Kay Luinstra, a Juniper Tai Ji Quan participant, enjoys taking this class remotely so she can improve balance, posture and range of motion. Tai Ji Quan has improve Kay's ability to prevent falls.
Inspired by her granddaughter, Carolyn, who was earning a black belt in Kung Foo, Kay Luinstra took a Tai Chi class in a gymnasium within a senior living community in Rochester, Minnesota. Then COVID-19 hit and for the safety of their residents, the community closed their gym to people who didn’t live in the building. Fortunately, Kay’s instructor in that facility knew about Juniper and directed her to the website to find a virtual class. It was there that she discovered Tai Ji Quan: Moving for Better Balance.
Determined to continue learning and practicing poses and movements, Kay was thrilled to find a Zoom class option that she describes as a “lifesaver.” “During COVID isolation, the class gave me something to look forward to every week. I took the beginner class a few times and moved up to the advanced class.” As a result, Kay stayed strong and continued to move toward better balance at a time when many Minnesotans were inactive during COVID.
“I've taken classes from several instructors, and they are all excellent,” says Kay. “I’ve met people from all over the state in Zoom classes, and I didn't have to drive and park somewhere to be able to take classes.” Kay also likes the fact that she can continue to attend class while wintering in Arizona. “I was able to participate remotely from there. What an advantage that was for me, along with my instructor who continued to teach my class for six weeks from Poland while visiting there. Can you believe that?!”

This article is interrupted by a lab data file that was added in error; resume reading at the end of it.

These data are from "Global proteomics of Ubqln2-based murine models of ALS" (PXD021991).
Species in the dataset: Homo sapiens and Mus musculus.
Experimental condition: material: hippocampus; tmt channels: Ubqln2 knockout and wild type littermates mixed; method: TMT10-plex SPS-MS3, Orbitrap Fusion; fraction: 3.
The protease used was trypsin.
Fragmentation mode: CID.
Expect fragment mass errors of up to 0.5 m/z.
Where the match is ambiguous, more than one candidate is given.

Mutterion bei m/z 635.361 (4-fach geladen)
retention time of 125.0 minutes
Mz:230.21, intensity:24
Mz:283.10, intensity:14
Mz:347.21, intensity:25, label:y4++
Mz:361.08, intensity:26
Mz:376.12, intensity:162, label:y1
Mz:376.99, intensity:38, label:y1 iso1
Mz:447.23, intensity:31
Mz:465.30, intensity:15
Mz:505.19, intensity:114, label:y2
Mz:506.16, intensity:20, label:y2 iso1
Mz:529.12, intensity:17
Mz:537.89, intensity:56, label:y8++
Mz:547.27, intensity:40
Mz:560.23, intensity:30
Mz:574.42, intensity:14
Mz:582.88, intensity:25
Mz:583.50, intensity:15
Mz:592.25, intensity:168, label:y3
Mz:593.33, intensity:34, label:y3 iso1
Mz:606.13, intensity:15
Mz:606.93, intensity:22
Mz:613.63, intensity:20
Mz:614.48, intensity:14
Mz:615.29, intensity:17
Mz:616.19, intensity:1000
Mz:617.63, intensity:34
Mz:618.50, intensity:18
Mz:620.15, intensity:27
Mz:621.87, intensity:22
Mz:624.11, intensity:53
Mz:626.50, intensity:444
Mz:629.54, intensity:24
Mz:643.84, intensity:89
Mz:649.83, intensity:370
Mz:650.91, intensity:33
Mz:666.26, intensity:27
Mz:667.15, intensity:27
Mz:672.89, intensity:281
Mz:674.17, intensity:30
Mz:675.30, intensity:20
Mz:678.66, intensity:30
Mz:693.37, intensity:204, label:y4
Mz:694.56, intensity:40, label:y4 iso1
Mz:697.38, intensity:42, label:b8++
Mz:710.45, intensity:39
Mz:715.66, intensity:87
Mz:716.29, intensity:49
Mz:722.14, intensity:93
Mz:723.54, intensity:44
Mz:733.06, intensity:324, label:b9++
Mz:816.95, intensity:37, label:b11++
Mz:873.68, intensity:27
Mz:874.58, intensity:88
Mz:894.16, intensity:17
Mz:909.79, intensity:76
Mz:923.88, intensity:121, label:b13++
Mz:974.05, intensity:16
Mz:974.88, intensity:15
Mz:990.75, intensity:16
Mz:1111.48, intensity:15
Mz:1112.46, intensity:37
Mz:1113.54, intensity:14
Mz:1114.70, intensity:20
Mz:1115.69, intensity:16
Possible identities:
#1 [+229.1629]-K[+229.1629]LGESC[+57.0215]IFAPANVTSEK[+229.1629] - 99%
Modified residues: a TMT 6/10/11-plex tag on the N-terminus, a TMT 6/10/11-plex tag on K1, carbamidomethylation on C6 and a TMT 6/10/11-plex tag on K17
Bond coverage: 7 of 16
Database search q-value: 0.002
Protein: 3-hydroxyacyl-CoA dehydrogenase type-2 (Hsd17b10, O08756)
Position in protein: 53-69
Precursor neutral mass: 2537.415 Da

With Tai Ji Quan’s goal of improving balance by building strength, postural control and range of motion, the class teaches participants to control their center of gravity to prevent falls. When Kay tripped on a rock while visiting her son in Denver, her training kicked in. “When I started to fall, I intentionally fell over to my side, in a fluid, slow motion. As a result, I had some bruising, but didn’t break a bone.” And when Kay went to her chiropractor to get her body back in line, her chiropractor said, “You’re so lucky you didn’t break a bone, and I think it’s because of your Tai Ji Quan class!”
Kay is quick to point out that she wishes she would have remembered to look straight ahead instead of down at the ground when she tripped on the rock. “My Tai Ji Quan instructors taught me to look straight ahead because it helps you catch yourself,” she explains. “I was looking down so was unable to do that, but I was able to control my whole body during the fall.”
Recently, a case of plantar fasciitis has kept Kay from fully participating in her advanced Tai Ji Quan class, but she’s content to do the movements from a sitting position. “I’m still stimulating circulation and I’m breathing and meditating, which is good for the brain. And the release of endorphins improves my mood, so I can better deal with the discomfort of the plantar fasciitis.”
Given her positive experiences in four beginner and four advanced Tai Ji Quan classes, Kay decided to try another Juniper class. “I took Stay Active and Independent for Life (SAIL), and it was wonderful too, so I'm now taking that again,” she said confidently. “Juniper classes instruct me on a variety of things, and I can take them all from my home. They continue to provide companionship, as they did when I really needed it during COVID. It’s fun to meet new people and see the familiar faces of online friends who are taking multiple classes like I am. And I plan to continue!”